In this section:
Unit Test Assistant allows you to create and execute JUnit tests for Spring controller methods that implement HTTP endpoints using Web MVC. By analyzing code, it can generate and preconfigure runnable test templates that contain sample assertions and initial values. UTA can recognize and configure settings for request body, response body, response mime types, HTTP method, path parameters, query parameters, HTTP headers and session attributes. It supports Spring dependency injection through autowired fields, setter methods, and constructor arguments.
Tests for handler methods in Spring MVC controllers are automatically run as Spring JUnit tests. The tested handler method is invoked with MockMvc, and an inner class is configured to provide beans to Spring for necessary dependencies. If mocking is enabled (see Configuring Preferences), all controller dependencies are added as mocked beans to the inner configuration class.
Creating Spring Tests
To create a Spring test:
- Choose Parasoft> Show View> Unit Test Assistant from the Eclipse menu bar to open the Unit Test Assistant interface.
- Select a Spring controller in the editor. UTA will analyze your code and display one or more options that are available for the selection. The following options may be displayed:
- Regular Spring creates a test for the selected method.
- Parameterized Spring creates parameterized test cases.
- Add Spring test case(s) creates tests for multiple methods from the controller.
- Select one of the available options. If you choose Add Spring test case(s), select the methods you want to create test cases for when prompted, and click OK. See Creating Multiple Unit Tests for details.
The generated test or tests include sample assertion templates and default UTA values. View the test(s) to uncomment the sample assertions and modify the values.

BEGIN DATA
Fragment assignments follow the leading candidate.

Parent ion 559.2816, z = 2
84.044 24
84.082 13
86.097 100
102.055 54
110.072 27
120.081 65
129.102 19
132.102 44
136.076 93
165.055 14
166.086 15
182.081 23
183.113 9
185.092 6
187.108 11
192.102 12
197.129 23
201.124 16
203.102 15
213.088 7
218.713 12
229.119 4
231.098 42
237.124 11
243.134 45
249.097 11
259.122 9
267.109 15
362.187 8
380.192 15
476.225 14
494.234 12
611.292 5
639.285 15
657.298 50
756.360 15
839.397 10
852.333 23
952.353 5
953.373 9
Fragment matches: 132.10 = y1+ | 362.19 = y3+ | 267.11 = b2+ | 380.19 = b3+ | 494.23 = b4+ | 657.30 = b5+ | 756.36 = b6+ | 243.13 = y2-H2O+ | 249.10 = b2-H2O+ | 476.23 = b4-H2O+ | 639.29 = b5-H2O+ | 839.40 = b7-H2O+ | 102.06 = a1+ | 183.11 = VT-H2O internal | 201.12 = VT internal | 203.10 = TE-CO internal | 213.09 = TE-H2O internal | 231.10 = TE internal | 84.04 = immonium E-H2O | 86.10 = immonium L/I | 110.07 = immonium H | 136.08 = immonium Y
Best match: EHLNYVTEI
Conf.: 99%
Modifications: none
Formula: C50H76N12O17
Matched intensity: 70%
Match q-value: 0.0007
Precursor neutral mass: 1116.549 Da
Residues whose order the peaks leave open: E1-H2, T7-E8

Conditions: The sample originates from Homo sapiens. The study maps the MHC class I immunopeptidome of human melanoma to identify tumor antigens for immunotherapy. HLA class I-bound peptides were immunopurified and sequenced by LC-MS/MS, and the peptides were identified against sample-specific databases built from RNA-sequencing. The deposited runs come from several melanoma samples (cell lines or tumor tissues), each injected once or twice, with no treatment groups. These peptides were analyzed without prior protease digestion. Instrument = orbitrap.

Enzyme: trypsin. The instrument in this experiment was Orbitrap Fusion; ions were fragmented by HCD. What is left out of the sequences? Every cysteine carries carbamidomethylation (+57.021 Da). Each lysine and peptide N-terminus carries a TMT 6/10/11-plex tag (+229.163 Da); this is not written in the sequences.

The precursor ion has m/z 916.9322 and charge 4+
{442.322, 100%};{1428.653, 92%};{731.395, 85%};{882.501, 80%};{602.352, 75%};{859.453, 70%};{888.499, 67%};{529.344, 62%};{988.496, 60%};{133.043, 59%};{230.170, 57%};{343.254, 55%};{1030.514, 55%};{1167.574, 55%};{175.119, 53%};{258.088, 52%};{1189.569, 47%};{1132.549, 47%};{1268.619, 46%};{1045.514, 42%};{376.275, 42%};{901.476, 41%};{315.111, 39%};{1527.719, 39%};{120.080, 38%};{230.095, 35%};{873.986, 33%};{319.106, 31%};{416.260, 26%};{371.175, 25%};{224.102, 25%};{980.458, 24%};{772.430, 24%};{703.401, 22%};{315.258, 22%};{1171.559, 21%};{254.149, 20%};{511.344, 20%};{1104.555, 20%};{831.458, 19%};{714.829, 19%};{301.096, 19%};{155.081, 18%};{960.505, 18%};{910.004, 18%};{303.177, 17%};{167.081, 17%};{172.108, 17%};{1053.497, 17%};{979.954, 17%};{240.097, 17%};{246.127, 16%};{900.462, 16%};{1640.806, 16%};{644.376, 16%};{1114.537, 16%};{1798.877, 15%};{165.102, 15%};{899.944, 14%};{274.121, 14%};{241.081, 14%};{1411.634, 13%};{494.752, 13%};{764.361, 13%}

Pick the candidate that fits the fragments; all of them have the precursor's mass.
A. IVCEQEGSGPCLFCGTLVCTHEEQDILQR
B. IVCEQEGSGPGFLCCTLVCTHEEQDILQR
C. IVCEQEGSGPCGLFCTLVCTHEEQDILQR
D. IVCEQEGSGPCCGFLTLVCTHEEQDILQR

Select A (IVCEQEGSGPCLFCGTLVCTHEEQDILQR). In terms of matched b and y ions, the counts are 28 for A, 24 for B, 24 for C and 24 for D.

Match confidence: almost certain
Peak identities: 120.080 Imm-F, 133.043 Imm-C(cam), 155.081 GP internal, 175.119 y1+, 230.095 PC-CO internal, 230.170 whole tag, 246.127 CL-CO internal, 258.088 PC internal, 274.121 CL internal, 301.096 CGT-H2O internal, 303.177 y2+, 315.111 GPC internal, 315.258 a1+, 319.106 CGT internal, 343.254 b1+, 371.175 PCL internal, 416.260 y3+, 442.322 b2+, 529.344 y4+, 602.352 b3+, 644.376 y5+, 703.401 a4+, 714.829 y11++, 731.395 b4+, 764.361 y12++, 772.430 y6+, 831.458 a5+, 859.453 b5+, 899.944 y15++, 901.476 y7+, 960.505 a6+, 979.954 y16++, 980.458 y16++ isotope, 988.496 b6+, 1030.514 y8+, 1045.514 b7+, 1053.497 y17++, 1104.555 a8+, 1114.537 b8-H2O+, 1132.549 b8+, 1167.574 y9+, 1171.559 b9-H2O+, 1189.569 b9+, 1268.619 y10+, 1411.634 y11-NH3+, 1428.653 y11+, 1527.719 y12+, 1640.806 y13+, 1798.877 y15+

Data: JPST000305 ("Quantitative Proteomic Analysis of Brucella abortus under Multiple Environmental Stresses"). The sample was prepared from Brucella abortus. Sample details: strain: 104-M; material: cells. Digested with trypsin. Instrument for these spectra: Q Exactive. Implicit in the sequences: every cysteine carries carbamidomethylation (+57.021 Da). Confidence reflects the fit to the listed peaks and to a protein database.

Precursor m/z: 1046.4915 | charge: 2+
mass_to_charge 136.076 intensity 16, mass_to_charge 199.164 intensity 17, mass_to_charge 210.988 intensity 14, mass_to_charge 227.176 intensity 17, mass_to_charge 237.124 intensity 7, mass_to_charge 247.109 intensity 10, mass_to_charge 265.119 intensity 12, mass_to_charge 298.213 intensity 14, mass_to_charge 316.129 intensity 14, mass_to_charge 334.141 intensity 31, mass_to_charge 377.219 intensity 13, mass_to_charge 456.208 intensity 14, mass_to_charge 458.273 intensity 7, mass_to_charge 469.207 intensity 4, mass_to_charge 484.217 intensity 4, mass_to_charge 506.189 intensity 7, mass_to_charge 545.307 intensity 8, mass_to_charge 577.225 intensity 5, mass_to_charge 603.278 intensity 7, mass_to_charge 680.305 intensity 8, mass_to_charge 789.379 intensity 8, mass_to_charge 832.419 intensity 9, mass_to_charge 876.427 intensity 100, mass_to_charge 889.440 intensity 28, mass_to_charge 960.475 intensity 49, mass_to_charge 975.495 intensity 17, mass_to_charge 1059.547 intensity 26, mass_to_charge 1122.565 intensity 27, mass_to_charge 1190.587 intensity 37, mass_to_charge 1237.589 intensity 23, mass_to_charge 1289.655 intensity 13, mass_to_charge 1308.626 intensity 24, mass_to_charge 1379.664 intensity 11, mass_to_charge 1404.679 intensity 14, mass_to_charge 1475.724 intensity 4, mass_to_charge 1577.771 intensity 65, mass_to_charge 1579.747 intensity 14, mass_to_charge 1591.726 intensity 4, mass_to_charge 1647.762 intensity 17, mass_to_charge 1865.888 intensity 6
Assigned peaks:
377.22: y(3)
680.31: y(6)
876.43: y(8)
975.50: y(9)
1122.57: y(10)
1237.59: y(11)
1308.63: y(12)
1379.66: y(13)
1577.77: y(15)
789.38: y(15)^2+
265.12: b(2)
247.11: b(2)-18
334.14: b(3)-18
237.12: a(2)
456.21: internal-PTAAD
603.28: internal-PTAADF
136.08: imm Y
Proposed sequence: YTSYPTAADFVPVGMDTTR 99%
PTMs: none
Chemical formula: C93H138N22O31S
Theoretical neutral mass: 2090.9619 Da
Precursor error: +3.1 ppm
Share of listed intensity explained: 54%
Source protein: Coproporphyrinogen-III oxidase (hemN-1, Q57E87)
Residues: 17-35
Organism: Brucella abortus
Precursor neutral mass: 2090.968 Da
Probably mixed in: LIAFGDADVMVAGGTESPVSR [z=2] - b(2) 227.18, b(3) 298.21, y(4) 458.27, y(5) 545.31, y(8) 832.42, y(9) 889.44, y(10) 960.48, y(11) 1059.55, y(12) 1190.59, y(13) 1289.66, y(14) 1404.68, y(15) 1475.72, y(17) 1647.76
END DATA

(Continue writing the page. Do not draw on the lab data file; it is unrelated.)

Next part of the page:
Spring tests created with UTA do not include optional parameters. For example the following parameter will not be included:
@RequestParam(value = "count", required = false)
- Run the test with UTA to collect coverage information and recommendations for possible improvements (see Executing Unit Tests with Unit Test Assistant). To facilitate finding handler method calls in the execution flow tree, most internal Spring calls are hidden.
Creating Spring Tests for Private Methods
UTA allows you to create regular and parameterized Spring tests for private methods to achieve a higher code coverage rate.
- Enable the Create tests for private methods option in the UTA Preferences (see Configuring Preferences).
- Select a private Spring controller method in the editor.
- Choose one of the following options
- Click Regular Spring private to create a regular test for the selected private method.
- Click Parameterized Spring private to create a parameterized test for the selected private method.
- Click Add Spring test case(s) to create tests for multiple methods from the controller, including the private methods.
By default, the Create tests for private methods option is disabled, since the industry best practice is to test private methods by creating tests for the accessible methods that call them, rather than by creating tests for private methods directly.
Configuring Spring tests with the ContextConfiguration Annotation
A Spring unit test requires the beans to be available when the test is executed to provide necessary dependencies. By default, UTA defines the available beans directly in the test case by creating and populating an inner configuration class with the required Bean methods. (Note: When you create tests in a Spring Boot project, a configuration class is not created, since Spring Boot can automatically scan for dependencies).
Alternatively, you can configure your Spring tests with the @ContextConfiguration annotation by providing the reference to XML configuration files or separate Java configuration classes.
- Go to Parasoft> Preferences> Unit Test Assistant.
Complete the ContextConfiguration attributes for Spring tests field with one of the following:
- Reference to one or more XML configuration files. Your configuration attributes may resemble the following:
- Reference to one or more separate Java configuration classes. Your configuration attributes may resemble the following:
You can configure the ContextConfiguration attributes for Spring tests option with a reference to two XML configuration files:
The generated Spring unit test will include a ContextConfiguration annotation with the configured attributes:
For more details on the ContextConfiguration annotation, see the spring documentation https://docs.spring.io/spring-framework/docs/current/javadoc-api/org/springframework/context/annotation/Configuration.html